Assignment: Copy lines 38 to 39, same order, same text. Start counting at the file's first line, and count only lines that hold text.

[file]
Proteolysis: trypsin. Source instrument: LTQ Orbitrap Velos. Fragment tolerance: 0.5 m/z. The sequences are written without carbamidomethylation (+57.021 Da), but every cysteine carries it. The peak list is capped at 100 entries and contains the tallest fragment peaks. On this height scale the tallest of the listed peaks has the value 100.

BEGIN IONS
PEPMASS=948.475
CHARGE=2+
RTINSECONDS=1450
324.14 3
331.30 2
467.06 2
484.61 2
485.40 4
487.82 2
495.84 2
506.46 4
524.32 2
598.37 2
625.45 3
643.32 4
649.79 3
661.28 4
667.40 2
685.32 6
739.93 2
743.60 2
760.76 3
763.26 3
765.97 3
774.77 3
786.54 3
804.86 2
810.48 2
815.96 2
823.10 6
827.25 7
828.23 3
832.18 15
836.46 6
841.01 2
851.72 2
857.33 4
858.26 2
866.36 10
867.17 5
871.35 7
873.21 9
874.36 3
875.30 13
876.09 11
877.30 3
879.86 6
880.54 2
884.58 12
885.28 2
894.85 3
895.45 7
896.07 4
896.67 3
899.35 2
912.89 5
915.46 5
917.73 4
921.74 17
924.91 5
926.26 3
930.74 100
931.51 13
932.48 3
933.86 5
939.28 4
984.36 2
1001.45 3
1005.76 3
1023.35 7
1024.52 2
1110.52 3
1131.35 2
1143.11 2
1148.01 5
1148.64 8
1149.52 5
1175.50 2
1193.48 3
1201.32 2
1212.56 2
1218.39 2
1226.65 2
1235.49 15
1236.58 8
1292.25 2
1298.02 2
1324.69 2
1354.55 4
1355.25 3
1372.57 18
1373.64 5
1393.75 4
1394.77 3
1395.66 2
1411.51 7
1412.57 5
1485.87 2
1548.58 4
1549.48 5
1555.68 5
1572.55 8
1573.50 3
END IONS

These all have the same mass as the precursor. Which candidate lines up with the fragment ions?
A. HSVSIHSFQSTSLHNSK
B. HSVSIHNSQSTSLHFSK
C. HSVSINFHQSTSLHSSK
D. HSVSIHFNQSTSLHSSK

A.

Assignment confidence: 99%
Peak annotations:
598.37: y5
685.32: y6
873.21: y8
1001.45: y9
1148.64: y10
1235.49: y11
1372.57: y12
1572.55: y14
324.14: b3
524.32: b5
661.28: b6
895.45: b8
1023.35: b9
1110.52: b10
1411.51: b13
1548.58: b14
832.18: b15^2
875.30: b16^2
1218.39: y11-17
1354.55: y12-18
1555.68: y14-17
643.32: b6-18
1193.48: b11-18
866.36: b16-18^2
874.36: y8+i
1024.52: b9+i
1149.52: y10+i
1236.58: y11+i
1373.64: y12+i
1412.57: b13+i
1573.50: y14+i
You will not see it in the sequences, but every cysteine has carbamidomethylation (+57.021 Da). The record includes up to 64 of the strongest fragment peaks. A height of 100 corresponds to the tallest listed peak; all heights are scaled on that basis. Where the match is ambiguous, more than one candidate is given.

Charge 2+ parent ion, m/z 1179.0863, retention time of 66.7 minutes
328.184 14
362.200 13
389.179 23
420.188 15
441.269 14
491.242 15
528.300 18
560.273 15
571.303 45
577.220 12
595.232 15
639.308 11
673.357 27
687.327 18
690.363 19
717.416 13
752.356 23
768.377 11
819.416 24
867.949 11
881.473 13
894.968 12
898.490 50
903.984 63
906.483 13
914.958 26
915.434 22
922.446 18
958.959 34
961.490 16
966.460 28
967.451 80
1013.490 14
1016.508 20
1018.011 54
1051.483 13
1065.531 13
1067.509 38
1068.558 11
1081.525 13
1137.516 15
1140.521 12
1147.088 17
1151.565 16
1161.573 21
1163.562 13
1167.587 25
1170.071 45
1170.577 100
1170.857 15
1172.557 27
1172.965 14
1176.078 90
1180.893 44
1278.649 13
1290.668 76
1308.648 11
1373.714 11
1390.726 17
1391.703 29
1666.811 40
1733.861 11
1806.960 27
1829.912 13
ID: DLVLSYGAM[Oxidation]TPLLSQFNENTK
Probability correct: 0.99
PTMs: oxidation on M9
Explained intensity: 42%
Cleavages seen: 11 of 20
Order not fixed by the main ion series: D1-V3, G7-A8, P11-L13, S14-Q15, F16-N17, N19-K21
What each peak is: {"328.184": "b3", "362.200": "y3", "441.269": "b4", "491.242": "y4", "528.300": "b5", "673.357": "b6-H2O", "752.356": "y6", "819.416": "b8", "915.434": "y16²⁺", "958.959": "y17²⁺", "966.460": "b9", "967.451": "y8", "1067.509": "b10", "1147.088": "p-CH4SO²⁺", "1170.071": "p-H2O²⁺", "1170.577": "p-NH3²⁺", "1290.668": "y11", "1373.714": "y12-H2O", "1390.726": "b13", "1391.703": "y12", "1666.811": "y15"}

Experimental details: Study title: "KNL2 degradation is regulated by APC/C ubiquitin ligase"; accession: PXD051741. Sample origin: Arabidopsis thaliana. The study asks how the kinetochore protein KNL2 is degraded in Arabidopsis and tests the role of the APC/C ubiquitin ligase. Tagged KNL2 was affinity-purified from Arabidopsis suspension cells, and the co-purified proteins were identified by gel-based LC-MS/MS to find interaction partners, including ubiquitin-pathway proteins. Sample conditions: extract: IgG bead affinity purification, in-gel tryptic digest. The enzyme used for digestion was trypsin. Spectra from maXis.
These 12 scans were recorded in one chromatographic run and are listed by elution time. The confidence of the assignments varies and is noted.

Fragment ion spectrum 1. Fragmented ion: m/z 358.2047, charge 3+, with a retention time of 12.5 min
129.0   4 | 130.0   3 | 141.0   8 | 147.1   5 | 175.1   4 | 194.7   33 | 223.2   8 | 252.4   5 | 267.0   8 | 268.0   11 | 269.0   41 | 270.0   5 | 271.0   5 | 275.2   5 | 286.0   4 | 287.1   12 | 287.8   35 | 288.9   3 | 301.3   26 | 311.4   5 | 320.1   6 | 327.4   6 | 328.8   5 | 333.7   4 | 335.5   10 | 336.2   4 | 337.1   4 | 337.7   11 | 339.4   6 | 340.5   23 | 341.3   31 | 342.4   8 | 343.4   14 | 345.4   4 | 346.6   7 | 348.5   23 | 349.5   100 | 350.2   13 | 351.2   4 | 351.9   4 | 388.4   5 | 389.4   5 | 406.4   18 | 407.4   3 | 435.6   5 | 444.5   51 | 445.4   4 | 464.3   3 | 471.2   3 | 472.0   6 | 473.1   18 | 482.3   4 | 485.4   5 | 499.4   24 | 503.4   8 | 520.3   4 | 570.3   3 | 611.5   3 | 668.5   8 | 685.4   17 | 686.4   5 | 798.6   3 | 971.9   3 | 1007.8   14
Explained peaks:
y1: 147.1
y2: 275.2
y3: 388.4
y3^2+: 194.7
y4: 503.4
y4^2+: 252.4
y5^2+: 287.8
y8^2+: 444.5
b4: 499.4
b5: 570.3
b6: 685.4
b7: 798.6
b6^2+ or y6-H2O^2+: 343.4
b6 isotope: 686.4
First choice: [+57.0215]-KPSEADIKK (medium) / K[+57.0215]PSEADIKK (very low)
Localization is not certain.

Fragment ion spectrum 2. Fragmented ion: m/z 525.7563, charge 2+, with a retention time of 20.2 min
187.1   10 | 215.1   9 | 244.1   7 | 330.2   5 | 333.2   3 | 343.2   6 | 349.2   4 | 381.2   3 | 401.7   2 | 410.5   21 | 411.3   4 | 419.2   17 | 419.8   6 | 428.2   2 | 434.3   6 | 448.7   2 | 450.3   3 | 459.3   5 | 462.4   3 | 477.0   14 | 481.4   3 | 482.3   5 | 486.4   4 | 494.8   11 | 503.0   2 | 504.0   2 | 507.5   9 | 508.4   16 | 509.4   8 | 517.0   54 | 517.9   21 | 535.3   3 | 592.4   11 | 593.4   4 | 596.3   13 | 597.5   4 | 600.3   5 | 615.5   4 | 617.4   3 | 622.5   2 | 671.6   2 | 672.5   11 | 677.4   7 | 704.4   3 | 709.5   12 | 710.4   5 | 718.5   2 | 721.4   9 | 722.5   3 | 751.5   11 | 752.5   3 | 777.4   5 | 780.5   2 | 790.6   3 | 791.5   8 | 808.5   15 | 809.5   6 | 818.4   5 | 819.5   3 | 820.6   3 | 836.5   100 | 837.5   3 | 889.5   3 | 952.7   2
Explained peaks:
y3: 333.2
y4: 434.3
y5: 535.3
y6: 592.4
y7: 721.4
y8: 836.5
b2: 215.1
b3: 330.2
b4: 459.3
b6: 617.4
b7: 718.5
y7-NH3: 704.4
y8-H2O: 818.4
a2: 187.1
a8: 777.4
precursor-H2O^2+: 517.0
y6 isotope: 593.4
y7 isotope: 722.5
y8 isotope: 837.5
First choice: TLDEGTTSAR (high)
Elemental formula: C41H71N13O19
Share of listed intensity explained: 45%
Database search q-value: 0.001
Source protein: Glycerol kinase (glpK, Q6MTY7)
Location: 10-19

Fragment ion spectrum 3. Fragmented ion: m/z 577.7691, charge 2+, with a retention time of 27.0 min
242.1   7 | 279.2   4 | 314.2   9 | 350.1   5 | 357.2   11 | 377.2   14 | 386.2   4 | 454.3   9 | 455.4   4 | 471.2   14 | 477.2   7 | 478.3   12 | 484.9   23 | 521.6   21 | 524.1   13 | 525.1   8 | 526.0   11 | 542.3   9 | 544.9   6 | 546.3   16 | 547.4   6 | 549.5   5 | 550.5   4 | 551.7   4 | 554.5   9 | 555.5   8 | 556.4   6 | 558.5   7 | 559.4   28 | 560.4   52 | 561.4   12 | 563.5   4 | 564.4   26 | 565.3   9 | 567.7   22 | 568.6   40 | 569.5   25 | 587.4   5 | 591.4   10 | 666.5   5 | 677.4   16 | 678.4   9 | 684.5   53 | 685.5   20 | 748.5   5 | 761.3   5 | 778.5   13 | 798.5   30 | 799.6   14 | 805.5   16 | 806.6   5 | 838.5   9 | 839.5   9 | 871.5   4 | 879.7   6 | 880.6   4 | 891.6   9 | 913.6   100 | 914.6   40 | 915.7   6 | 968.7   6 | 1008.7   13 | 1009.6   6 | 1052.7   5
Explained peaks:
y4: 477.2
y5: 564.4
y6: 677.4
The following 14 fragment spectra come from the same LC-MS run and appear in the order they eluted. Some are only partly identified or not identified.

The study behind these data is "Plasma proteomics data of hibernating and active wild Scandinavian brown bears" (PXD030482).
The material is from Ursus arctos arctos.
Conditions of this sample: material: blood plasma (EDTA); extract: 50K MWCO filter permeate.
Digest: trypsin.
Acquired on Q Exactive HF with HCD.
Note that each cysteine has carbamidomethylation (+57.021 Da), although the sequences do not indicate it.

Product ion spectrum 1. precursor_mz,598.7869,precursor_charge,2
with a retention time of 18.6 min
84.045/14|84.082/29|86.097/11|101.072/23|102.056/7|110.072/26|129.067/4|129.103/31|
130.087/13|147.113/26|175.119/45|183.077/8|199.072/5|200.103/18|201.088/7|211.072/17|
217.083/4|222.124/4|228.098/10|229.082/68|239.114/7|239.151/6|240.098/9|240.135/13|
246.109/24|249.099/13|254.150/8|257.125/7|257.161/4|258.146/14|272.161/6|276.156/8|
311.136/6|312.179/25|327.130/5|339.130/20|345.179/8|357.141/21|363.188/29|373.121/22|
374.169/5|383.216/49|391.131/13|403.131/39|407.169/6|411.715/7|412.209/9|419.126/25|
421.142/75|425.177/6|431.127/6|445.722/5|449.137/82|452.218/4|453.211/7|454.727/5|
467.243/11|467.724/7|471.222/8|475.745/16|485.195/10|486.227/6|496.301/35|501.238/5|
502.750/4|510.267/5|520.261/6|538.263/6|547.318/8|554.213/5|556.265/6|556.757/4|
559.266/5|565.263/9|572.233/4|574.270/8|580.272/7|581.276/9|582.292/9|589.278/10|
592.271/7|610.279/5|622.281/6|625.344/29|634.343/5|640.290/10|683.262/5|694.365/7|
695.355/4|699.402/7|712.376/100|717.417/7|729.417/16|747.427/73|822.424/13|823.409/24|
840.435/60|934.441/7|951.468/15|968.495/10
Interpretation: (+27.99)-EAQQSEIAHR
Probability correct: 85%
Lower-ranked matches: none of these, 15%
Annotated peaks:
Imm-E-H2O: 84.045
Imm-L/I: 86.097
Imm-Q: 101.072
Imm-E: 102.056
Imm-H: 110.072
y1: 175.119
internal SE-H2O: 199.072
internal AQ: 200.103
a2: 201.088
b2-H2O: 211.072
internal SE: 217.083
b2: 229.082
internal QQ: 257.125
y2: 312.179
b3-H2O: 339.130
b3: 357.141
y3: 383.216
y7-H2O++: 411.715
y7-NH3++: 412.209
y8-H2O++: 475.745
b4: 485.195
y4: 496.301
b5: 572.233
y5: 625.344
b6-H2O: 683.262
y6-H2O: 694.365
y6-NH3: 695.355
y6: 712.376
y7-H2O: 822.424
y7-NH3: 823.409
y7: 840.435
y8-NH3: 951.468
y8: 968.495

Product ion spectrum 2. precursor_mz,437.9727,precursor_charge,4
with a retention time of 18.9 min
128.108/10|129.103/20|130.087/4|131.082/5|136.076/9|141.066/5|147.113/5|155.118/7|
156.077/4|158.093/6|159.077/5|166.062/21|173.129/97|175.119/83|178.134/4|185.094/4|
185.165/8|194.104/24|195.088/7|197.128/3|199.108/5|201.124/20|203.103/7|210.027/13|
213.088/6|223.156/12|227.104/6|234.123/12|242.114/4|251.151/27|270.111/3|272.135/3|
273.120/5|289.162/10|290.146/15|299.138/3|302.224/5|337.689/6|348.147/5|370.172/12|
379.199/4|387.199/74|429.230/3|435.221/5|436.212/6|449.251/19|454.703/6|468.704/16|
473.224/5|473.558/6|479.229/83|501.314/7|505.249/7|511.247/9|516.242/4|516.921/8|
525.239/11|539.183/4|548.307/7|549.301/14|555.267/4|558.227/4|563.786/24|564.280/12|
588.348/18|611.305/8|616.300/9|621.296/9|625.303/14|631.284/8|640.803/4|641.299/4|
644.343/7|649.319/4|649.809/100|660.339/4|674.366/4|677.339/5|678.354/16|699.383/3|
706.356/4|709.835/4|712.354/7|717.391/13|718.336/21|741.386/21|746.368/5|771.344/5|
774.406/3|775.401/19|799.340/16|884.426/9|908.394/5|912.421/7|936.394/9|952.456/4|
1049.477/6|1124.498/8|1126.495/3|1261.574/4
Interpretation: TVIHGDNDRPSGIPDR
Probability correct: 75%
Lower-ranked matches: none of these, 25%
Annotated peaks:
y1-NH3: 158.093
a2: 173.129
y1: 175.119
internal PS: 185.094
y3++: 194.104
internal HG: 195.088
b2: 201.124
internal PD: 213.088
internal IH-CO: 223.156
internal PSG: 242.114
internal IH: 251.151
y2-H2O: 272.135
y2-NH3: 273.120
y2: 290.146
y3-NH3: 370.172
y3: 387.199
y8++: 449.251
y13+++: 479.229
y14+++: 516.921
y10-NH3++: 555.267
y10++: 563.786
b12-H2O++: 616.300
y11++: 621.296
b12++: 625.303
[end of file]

851.72 2
857.33 4